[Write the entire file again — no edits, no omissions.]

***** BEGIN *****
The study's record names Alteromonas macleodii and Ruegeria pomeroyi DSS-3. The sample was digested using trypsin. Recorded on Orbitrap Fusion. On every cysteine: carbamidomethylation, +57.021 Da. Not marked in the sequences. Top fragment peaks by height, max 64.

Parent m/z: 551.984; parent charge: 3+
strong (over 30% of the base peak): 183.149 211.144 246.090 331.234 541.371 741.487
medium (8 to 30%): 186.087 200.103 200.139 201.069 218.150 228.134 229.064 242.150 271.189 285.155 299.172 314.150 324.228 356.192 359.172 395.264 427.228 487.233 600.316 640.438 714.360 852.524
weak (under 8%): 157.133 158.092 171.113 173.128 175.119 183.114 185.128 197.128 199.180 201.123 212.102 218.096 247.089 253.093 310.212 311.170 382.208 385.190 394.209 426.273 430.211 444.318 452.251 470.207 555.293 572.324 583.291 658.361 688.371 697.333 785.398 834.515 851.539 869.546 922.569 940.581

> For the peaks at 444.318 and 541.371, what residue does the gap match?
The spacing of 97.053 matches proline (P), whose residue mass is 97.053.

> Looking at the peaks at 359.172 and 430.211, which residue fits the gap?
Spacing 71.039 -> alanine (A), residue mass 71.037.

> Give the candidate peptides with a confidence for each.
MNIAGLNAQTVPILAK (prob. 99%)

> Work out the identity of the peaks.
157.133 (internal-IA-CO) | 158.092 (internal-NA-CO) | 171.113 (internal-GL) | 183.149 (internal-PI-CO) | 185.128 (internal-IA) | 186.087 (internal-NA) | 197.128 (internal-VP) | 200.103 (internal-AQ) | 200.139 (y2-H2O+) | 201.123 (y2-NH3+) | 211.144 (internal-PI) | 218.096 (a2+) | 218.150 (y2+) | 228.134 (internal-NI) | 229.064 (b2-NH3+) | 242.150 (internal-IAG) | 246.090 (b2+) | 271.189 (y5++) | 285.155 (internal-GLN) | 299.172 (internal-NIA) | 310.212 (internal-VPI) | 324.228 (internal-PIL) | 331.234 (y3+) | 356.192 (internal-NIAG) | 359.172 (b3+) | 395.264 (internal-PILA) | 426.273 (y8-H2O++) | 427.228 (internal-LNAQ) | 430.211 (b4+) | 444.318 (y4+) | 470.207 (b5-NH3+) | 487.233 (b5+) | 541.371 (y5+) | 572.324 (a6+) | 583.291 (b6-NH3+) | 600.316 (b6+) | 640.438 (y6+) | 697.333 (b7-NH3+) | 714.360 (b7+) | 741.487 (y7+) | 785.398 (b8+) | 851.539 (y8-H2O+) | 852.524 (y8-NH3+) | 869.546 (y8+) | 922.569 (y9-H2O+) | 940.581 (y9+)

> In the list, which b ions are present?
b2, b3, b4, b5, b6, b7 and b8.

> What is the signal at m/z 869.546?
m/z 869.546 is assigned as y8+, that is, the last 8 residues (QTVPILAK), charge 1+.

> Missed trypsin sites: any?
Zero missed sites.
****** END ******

The study's record names Alteromonas macleodii and Ruegeria pomeroyi DSS-3. The sample was digested using trypsin. Recorded on Orbitrap Fusion. On every cysteine: carbamidomethylation, +57.021 Da. Not marked in the sequences. Top fragment peaks by height, max 64.

Parent m/z: 551.984; parent charge: 3+
strong (over 30% of the base peak): 183.149 211.144 246.090 331.234 541.371 741.487
medium (8 to 30%): 186.087 200.103 200.139 201.069 218.150 228.134 229.064 242.150 271.189 285.155 299.172 314.150 324.228 356.192 359.172 395.264 427.228 487.233 600.316 640.438 714.360 852.524
weak (under 8%): 157.133 158.092 171.113 173.128 175.119 183.114 185.128 197.128 199.180 201.123 212.102 218.096 247.089 253.093 310.212 311.170 382.208 385.190 394.209 426.273 430.211 444.318 452.251 470.207 555.293 572.324 583.291 658.361 688.371 697.333 785.398 834.515 851.539 869.546 922.569 940.581

> For the peaks at 444.318 and 541.371, what residue does the gap match?
The spacing of 97.053 matches proline (P), whose residue mass is 97.053.

> Looking at the peaks at 359.172 and 430.211, which residue fits the gap?
Spacing 71.039 -> alanine (A), residue mass 71.037.

> Give the candidate peptides with a confidence for each.
MNIAGLNAQTVPILAK (prob. 99%)

> Work out the identity of the peaks.
157.133 (internal-IA-CO) | 158.092 (internal-NA-CO) | 171.113 (internal-GL) | 183.149 (internal-PI-CO) | 185.128 (internal-IA) | 186.087 (internal-NA) | 197.128 (internal-VP) | 200.103 (internal-AQ) | 200.139 (y2-H2O+) | 201.123 (y2-NH3+) | 211.144 (internal-PI) | 218.096 (a2+) | 218.150 (y2+) | 228.134 (internal-NI) | 229.064 (b2-NH3+) | 242.150 (internal-IAG) | 246.090 (b2+) | 271.189 (y5++) | 285.155 (internal-GLN) | 299.172 (internal-NIA) | 310.212 (internal-VPI) | 324.228 (internal-PIL) | 331.234 (y3+) | 356.192 (internal-NIAG) | 359.172 (b3+) | 395.264 (internal-PILA) | 426.273 (y8-H2O++) | 427.228 (internal-LNAQ) | 430.211 (b4+) | 444.318 (y4+) | 470.207 (b5-NH3+) | 487.233 (b5+) | 541.371 (y5+) | 572.324 (a6+) | 583.291 (b6-NH3+) | 600.316 (b6+) | 640.438 (y6+) | 697.333 (b7-NH3+) | 714.360 (b7+) | 741.487 (y7+) | 785.398 (b8+) | 851.539 (y8-H2O+) | 852.524 (y8-NH3+) | 869.546 (y8+) | 922.569 (y9-H2O+) | 940.581 (y9+)

> In the list, which b ions are present?
b2, b3, b4, b5, b6, b7 and b8.

> What is the signal at m/z 869.546?
m/z 869.546 is assigned as y8+, that is, the last 8 residues (QTVPILAK), charge 1+.

> Missed trypsin sites: any?
Zero missed sites.